The double burger with cheese at Edzo's Burger Shop in Lincoln Park (Lenny Gilmore/RedEye )
Burger review: Edzo's Burger Shop
2218 N. Lincoln Ave. 773-697-9909
Rating: !!! (out of 4)
As a fearless seeker of fine burgers, The Great Burgerelli makes a concerted effort to stay attuned to what local burger lovers are buzzing about. It is for that reason that I can say with certainty that one of the most talked-about burgers in greater Chicagoland is Edzo's Burger Shop. Because Edzo's is located in the north suburb of Evanston and my professional burger adventures are focused on the Chicago proper—technicalities, technicalities—it is an unfortunate truth that I have not had the opportunity to dine there. I know I am not alone, as many fellow Chicagoans also found that Edzo's early closing time of 4 p.m. made paying theshopa visit most inconvenient.
Until now, that is. As if a holiday gift from the oh-so-gracious burger gods, a Chicago location of Edzo's Burger Shop, complete with awnings a bright shade of mustard, opened in Lincoln Park last week. After hearing repeat praise for Edzo's burgers, fries and milkshakes, I prepared myself to sample all three.
The burger: Few establishments have the time, capacity or desire to grind beef on-site, but Edzo's is one of those rare few. Craving a bit more sustenance than the single four-ounce griddled burger ($3.89), I chose the double ($5.89) and was rewarded with two sizzling patties, both with the tell-tale ruffled edge that results from a thorough spatula press on a hot griddle. One can upgrade one's choice of meat to all-natural beef from Slagel Family Farm or grass-fed beef from Q7 Ranch, both in Illinois, for an upcharge of $2 or $3 per patty, respectively. I found the basic ground chuck to be juicy and flavorful, with a bit of pink still lingering in the center. I imagine that only the most monstrous of appetites would need to resort to ordering the triple burger ($8.09). Reportedly, Edzo's original location serves an 8-ounce charburger in addition to its stackable griddled burgers; however, that shall remain a thing of burger lore as far as I am concerned, as only the griddled burgers are sold here (due to lack of space for a char grill, I am told).
The bun: This flaky, fluffy bun provides a splendid bread-to-burger ratio—it is not too thin, nor too thick—but after a half dozen or so bites, the bottom bun began to develop a number of cracks. As the structural integrity of the lower bun continued to worsen, my only choice for salvation was to flip the burger over and support the weight using the top bun, which was still very much intact.
The fixings: If you order your burger with "everything," you will receive ketchup, mustard, pickle and onion. The absence of the traditional lettuce leaf and tomato slice could be considered sacrilege in the Burgerelli household; however, once distracted by the crunchy pickle chips and ample cheddar cheese cascading off the patty's edge (75 cents extra), I did not find myself missing them much. I later found that, though they are not listed on the menu, tomato, lettuce or grilled onion can be added for no additional charge. Garlic butter, giardiniera or jalapenos are on hand for 50 cents, while bacon, mushrooms or fried egg cost $1.
The fries: One must only look behind the counter to see how fundamental fries are to the Edzo's operation. No fewer than four fryer baskets were filled with hand-cut pieces of potato and poised above the oil reservoir, awaiting the imminent lunch rush. The choice is not whether you should order Edzo's splendidly crispy fries—the answer to "would you like fries with that?" should always be "Yes"—but rather what kind of fries to order. There are cheese fries ($3.79) laden with rich, thick Merkt's cheddar, or the truffle fries ($5.49) sprinkled with parmesan and truffle salt. Then there are the Taylor Street Fries with sweet peppers, giardiniera and Italian beef gravy ($4.69) and the Angry Fries ($4.29), with buffalo sauce, jalapenos, giardiniera and sriracha. I also must make mention of the twice-fried Old Fries, which are a must for those who prefer their fries crispy. The small order of fries ($1.69) is plenty for one person, though the fries with fancy fixings come in just one (larger) size that is more suited for splitting.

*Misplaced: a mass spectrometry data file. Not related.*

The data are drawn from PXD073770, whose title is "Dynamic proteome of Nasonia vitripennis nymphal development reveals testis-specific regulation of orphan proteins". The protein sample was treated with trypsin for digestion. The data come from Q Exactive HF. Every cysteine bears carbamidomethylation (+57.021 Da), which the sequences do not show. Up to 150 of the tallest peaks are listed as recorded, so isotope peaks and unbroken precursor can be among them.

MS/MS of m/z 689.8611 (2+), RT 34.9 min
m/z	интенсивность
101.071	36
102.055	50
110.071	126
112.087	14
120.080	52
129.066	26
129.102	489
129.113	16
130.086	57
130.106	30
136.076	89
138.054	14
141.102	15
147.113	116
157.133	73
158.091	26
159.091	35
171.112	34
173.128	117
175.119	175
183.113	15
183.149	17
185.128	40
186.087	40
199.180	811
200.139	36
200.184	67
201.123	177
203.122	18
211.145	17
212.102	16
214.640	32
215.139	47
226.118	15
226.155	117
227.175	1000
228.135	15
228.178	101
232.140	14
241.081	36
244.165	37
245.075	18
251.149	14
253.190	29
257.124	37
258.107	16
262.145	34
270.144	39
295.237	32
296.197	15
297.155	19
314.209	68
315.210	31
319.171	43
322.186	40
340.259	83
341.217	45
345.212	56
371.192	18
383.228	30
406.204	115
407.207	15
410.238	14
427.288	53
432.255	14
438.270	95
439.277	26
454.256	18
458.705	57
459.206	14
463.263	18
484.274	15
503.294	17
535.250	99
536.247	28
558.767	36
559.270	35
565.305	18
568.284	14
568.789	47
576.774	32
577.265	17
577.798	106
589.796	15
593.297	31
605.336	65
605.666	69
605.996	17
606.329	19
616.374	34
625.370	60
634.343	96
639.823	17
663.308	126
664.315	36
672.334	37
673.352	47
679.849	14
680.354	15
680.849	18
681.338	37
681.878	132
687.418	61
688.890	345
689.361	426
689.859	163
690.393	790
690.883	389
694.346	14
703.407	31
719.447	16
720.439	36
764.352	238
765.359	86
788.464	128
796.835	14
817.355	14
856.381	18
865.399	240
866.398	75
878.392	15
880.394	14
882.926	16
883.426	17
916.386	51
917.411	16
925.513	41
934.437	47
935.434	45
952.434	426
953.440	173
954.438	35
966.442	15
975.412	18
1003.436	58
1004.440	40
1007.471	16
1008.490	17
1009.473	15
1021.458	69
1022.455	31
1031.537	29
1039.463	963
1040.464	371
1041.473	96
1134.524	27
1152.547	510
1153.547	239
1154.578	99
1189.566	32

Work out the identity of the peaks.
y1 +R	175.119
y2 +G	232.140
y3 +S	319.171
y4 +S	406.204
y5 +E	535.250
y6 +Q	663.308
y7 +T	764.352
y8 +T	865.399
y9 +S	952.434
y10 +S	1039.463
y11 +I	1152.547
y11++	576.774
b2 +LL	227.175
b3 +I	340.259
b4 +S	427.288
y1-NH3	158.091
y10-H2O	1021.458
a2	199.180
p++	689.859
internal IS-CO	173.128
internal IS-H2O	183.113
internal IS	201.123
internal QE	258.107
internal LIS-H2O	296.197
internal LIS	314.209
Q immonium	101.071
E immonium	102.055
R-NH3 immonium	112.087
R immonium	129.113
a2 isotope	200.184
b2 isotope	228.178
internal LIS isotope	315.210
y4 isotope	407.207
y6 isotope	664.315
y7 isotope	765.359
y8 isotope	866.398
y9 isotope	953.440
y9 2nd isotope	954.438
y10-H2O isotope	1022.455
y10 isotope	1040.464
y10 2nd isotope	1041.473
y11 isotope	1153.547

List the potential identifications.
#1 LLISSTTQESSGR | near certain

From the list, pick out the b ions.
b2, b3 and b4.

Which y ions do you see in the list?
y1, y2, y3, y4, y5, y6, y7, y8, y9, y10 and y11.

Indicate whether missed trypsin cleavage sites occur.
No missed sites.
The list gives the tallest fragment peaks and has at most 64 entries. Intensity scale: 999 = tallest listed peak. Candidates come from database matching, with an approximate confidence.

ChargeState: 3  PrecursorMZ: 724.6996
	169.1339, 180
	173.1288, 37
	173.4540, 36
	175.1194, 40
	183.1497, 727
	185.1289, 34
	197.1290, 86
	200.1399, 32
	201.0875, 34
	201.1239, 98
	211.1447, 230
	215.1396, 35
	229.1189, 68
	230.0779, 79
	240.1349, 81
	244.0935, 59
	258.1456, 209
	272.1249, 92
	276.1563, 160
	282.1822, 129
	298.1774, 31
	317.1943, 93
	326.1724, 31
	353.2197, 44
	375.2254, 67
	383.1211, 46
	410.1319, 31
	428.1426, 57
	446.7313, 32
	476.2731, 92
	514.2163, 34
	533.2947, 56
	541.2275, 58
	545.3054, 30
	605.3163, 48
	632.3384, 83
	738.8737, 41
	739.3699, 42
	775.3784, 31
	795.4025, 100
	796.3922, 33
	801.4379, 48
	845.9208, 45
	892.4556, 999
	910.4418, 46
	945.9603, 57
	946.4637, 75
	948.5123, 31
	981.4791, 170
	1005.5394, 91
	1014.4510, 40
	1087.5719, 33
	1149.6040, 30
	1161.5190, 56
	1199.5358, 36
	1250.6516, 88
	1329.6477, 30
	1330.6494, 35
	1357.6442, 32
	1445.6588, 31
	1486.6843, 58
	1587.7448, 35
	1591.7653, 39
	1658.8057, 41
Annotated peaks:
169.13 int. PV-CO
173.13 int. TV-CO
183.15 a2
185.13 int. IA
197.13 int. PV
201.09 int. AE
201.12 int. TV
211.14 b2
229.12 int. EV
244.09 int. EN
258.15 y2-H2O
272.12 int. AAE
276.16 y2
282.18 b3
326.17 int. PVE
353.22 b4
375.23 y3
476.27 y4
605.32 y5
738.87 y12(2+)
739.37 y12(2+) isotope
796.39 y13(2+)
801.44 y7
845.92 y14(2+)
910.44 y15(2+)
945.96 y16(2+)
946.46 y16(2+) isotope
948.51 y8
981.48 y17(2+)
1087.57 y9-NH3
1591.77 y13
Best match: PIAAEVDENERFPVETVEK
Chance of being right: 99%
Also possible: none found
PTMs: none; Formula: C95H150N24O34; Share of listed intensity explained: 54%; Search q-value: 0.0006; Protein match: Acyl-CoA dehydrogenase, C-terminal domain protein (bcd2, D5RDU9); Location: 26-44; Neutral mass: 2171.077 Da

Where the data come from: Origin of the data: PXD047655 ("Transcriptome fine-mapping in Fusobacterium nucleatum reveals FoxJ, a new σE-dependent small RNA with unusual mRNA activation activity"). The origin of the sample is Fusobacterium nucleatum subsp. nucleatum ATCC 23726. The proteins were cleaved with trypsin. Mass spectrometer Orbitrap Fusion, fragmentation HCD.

The shakes: The fine folks at Edzo's do have a sense of humor, as evidenced by the reference to one of my favorite burger movies, "Pulp Fiction," on the milkshake menu, which advertises The Five Dollar Milkshake for $4. Traditional flavors include vanilla, strawberry and chocolate, although the case of Nutella stowed beneath the shake station suggested that flavor was also quite popular. Seasonal flavors, such as the salted caramel shake I tried, actually do cost $5; I was satisfied with the flavor (rich), texture (thick, but not overwhelmingly so) and the volume (one paper cup plus leftovers served in the soda fountain-style metal cup).
The bottom line: My dear, dear Edzo's, what took you so long? Quibbles about the bun aside, I found this to be a decent burger indeed. If management decides to extend Edzo's hours to 8 p.m.—which has been talked about but not set in stone—at any point in the future, I expect that it will be embraced even more fully by Chicago's burger lovers. P.S. Though I do not concern myself with anything beyond the noble burger, I must also point out that with the recent shuttering of America's Dog up the street, I would be willing to wager that Edzo's hot dogs, brats and Polish sausages will be met with a warm welcome as well.
Edzo's is open 10:30 a.m.-4 p.m. Tuesday-Saturday. firstname.lastname@example.org.